(AUSTIN, Texas) — As the Department of Homeland Security (DHS) investigates its use of private prisons, women currently and formerly detained in two CCA-operated immigrant detention centers in Texas and their families are speaking out against abuses in the facilities. In these letters received by Grassroots Leadership in mid-September, women denounce abusive conditions at the Laredo Processing Center. These conditions mirror those in for-profit, private prisons that led the Department of Justice (DOJ) to announce that they would phase out the use of these prisons in the federal Bureau of Prisons over the next five years.
Eleven women signed an August 9th letter (English translation here) to Grassroots Leadership reporting an inability to access their legal documents and communicate with their attorneys, as well as many of the same conditions named in the recent letters.
In that letter they wrote, “Just like you want to support us, we too are willing to support ourselves and will not stay quiet about the abuse of our rights that we have been victims of.”
The women speaking had been suddenly transferred from the T. Don Hutto Residential Center in Taylor, Texas to the Laredo Processing Center at the end of June, away from their legal counsel and community support.
One woman, Elena*, described the sudden transfer.
“When they notified us that they were going to transfer us to another detention center it was a Friday at 11pm,” she said. “They woke us up at that time so that we could sign [paperwork].”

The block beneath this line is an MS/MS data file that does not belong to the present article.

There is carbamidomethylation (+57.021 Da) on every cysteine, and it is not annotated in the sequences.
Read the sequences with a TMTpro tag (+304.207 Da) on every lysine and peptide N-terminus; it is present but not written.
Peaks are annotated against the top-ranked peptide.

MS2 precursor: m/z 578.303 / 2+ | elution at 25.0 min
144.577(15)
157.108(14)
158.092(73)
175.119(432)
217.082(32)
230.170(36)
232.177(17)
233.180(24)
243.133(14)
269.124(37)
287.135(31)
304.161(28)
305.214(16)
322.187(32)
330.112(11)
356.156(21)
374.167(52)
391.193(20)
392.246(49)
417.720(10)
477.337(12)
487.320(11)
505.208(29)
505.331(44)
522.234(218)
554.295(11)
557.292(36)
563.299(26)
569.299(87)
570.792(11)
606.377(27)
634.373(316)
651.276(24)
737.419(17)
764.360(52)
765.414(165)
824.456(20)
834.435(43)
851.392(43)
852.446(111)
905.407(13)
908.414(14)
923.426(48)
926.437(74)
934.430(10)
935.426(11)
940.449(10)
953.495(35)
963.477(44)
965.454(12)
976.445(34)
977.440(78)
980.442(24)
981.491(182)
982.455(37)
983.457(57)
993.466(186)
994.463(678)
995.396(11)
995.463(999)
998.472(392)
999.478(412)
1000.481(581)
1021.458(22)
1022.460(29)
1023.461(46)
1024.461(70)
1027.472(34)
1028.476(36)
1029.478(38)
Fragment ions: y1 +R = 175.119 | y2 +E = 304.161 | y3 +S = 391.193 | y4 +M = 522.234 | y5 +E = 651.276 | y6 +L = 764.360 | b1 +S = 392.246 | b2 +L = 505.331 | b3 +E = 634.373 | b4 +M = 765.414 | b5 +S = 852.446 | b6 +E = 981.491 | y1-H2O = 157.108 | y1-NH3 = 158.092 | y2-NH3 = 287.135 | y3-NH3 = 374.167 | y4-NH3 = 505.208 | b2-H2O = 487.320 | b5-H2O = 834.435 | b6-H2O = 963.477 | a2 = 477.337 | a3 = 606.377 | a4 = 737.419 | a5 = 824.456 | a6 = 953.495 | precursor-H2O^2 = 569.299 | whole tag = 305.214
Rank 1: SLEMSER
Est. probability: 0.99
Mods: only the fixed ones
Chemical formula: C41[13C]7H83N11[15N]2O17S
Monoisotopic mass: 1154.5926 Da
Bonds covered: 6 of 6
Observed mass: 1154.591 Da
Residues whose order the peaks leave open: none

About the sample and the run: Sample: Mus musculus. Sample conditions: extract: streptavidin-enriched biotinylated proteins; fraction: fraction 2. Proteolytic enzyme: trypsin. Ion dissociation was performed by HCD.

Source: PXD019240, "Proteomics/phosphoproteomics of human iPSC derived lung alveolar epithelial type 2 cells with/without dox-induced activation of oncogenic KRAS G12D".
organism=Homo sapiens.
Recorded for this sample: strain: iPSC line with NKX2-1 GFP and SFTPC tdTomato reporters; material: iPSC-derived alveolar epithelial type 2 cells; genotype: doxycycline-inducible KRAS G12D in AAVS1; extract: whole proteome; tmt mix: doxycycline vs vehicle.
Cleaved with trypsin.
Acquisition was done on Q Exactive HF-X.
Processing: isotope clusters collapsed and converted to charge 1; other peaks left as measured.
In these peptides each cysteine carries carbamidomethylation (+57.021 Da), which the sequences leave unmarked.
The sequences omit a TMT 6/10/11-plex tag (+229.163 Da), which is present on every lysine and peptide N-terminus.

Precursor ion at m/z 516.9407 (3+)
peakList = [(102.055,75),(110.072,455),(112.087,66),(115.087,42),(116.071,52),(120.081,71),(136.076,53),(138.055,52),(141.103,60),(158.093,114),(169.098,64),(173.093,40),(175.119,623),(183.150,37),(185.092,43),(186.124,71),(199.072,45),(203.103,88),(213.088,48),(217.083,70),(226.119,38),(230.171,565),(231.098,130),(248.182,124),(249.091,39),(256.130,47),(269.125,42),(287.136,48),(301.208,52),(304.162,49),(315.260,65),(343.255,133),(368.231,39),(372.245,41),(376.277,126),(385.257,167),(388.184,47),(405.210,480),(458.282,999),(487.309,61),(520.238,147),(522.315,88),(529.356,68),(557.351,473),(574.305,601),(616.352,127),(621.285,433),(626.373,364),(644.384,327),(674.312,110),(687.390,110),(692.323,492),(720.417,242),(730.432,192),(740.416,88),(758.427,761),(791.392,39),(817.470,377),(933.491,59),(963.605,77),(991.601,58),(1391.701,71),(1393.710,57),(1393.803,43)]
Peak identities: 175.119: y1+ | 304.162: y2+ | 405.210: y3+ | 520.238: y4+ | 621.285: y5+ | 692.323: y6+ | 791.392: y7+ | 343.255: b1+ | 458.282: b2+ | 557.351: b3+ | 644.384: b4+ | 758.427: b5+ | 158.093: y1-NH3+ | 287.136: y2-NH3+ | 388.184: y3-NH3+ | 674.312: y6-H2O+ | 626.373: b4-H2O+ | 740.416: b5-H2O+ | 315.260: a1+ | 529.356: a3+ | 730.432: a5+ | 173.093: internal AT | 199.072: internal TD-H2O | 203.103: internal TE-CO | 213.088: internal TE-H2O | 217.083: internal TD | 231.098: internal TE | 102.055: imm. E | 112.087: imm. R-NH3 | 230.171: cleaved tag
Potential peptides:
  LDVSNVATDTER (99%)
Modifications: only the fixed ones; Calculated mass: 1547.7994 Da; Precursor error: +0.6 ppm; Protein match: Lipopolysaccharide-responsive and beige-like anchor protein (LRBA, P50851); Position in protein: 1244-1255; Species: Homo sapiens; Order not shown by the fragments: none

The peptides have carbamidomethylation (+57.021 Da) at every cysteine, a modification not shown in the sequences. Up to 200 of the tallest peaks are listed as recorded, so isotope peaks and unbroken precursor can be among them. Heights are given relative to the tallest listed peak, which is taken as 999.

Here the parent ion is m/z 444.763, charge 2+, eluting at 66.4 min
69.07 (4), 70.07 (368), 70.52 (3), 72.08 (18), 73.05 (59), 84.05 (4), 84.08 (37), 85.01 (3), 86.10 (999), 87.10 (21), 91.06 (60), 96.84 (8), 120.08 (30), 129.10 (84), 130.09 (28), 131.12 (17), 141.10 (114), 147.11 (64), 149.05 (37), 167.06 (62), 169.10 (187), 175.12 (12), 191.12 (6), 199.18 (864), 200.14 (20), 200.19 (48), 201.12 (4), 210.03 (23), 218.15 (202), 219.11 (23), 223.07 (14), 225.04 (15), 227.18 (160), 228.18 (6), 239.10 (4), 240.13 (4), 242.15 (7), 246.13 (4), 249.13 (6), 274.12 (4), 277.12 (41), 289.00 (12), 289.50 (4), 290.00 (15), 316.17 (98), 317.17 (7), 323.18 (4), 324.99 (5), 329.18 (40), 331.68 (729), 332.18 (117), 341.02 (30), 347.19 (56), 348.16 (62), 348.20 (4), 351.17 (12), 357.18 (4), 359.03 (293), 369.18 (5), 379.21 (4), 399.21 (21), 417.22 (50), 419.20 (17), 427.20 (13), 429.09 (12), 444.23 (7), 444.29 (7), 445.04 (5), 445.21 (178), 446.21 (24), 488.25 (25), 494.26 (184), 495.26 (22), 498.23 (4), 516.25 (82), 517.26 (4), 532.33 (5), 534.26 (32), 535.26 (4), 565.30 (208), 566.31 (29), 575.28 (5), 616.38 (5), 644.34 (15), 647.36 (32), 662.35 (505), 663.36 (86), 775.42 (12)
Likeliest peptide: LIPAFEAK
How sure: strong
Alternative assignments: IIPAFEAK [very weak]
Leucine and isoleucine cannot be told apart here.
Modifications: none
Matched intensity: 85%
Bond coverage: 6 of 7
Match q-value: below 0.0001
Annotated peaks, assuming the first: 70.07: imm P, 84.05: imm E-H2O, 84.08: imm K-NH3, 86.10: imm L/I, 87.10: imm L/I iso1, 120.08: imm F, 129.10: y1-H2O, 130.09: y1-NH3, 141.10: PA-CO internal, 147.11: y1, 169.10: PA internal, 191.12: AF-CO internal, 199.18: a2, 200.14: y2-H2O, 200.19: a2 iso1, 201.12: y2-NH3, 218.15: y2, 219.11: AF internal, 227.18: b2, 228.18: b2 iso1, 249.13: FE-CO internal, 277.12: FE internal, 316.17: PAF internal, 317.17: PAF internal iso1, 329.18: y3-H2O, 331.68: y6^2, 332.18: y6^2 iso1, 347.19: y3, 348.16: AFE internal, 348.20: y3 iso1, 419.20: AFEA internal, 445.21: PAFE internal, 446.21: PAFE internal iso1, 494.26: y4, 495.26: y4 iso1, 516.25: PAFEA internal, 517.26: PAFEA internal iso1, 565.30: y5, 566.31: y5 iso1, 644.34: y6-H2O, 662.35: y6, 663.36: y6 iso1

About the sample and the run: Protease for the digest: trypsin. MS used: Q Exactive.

More abuses immediately followed this transfer:
“The first night that we arrived [at Laredo], they put us in a very cold room all night without anything to cover us,” said Ramira*. “That same week we got sick with colds in our throat and chest.”
“There were two days that they didn’t let us go to the bathroom. My companions and I complained and asked if we could please use the bathroom because we couldn’t stand the urge to go to the bathroom anymore, so much that there were some of us that got sick from holding the urge to go to the bathroom for so long, that they even got infections, and they didn’t pay any attention to us,” said Camila*. “What they did was shout at us a lot as if we were causing some harm by telling them what was happening. I think it’s unjust and it’s not right that they treat us like this.”
These abuses appear to be general operating practice at Laredo. Women detained inside the detention center, communicating by letter and through their attorneys, continue to report damaged and unsanitary facilities, aggressive guards and medical staff, grossly inadequate medical care including the complete lack of a doctor on staff, interference with phone conversations including communication with attorneys, food that causes diarrhea and vomiting, and even guards carrying firearms.
“Since the transfer from Hutto we have been in a constant state of stress that appears to never end. We have learned not to sleep, because the constant counts don’t allow it, the dormitory floods with drainage water at any moment. I have observed how this wears down my companions physically and emotionally,” said Mabel*. “They’ve tried to give a hemorrhage to one african woman, another with problems of nasal hemorrhaging, and many others with acts of racism and cruelty.”
Women detained inside report conditions unfit for anyone, but particularly for women who are fleeing violence.